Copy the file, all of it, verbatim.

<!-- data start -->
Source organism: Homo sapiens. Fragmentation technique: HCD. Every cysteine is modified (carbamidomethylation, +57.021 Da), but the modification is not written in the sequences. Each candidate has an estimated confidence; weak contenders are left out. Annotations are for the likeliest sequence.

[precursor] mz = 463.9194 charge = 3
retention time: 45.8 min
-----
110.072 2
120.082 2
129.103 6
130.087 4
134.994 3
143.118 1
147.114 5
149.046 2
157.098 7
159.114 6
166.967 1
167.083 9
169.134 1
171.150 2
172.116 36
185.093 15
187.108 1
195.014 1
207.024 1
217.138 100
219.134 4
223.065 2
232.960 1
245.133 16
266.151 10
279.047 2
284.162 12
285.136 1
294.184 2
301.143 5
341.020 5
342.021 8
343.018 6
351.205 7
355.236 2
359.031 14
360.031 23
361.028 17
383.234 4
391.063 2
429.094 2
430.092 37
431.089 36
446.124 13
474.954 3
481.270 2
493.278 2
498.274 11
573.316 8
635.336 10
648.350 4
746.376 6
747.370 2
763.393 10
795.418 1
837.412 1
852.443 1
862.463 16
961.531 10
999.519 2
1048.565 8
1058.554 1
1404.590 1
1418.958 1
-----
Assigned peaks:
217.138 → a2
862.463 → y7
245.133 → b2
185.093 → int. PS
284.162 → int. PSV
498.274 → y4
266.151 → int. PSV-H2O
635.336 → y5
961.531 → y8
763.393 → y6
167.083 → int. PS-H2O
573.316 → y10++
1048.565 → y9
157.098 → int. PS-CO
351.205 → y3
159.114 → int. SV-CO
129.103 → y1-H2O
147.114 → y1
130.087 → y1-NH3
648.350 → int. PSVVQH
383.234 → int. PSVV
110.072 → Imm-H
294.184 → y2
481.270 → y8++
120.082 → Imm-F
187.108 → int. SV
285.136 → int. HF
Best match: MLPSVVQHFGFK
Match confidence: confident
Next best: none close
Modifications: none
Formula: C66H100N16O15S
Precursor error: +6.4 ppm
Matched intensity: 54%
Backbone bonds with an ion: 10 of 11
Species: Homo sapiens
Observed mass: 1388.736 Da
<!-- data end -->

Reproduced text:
Source organism: Homo sapiens. Fragmentation technique: HCD. Every cysteine is modified (carbamidomethylation, +57.021 Da), but the modification is not written in the sequences. Each candidate has an estimated confidence; weak contenders are left out. Annotations are for the likeliest sequence.

[precursor] mz = 463.9194 charge = 3
retention time: 45.8 min
-----
110.072 2
120.082 2
129.103 6
130.087 4
134.994 3
143.118 1
147.114 5
149.046 2
157.098 7
159.114 6
166.967 1
167.083 9
169.134 1
171.150 2
172.116 36
185.093 15
187.108 1
195.014 1
207.024 1
217.138 100
219.134 4
223.065 2
232.960 1
245.133 16
266.151 10
279.047 2
284.162 12
285.136 1
294.184 2
301.143 5
341.020 5
342.021 8
343.018 6
351.205 7
355.236 2
359.031 14
360.031 23
361.028 17
383.234 4
391.063 2
429.094 2
430.092 37
431.089 36
446.124 13
474.954 3
481.270 2
493.278 2
498.274 11
573.316 8
635.336 10
648.350 4
746.376 6
747.370 2
763.393 10
795.418 1
837.412 1
852.443 1
862.463 16
961.531 10
999.519 2
1048.565 8
1058.554 1
1404.590 1
1418.958 1
-----
Assigned peaks:
217.138 → a2
862.463 → y7
245.133 → b2
185.093 → int. PS
284.162 → int. PSV
498.274 → y4
266.151 → int. PSV-H2O
635.336 → y5
961.531 → y8
763.393 → y6
167.083 → int. PS-H2O
573.316 → y10++
1048.565 → y9
157.098 → int. PS-CO
351.205 → y3
159.114 → int. SV-CO
129.103 → y1-H2O
147.114 → y1
130.087 → y1-NH3
648.350 → int. PSVVQH
383.234 → int. PSVV
110.072 → Imm-H
294.184 → y2
481.270 → y8++
120.082 → Imm-F
187.108 → int. SV
285.136 → int. HF
Best match: MLPSVVQHFGFK
Match confidence: confident
Next best: none close
Modifications: none
Formula: C66H100N16O15S
Precursor error: +6.4 ppm
Matched intensity: 54%
Backbone bonds with an ion: 10 of 11
Species: Homo sapiens
Observed mass: 1388.736 Da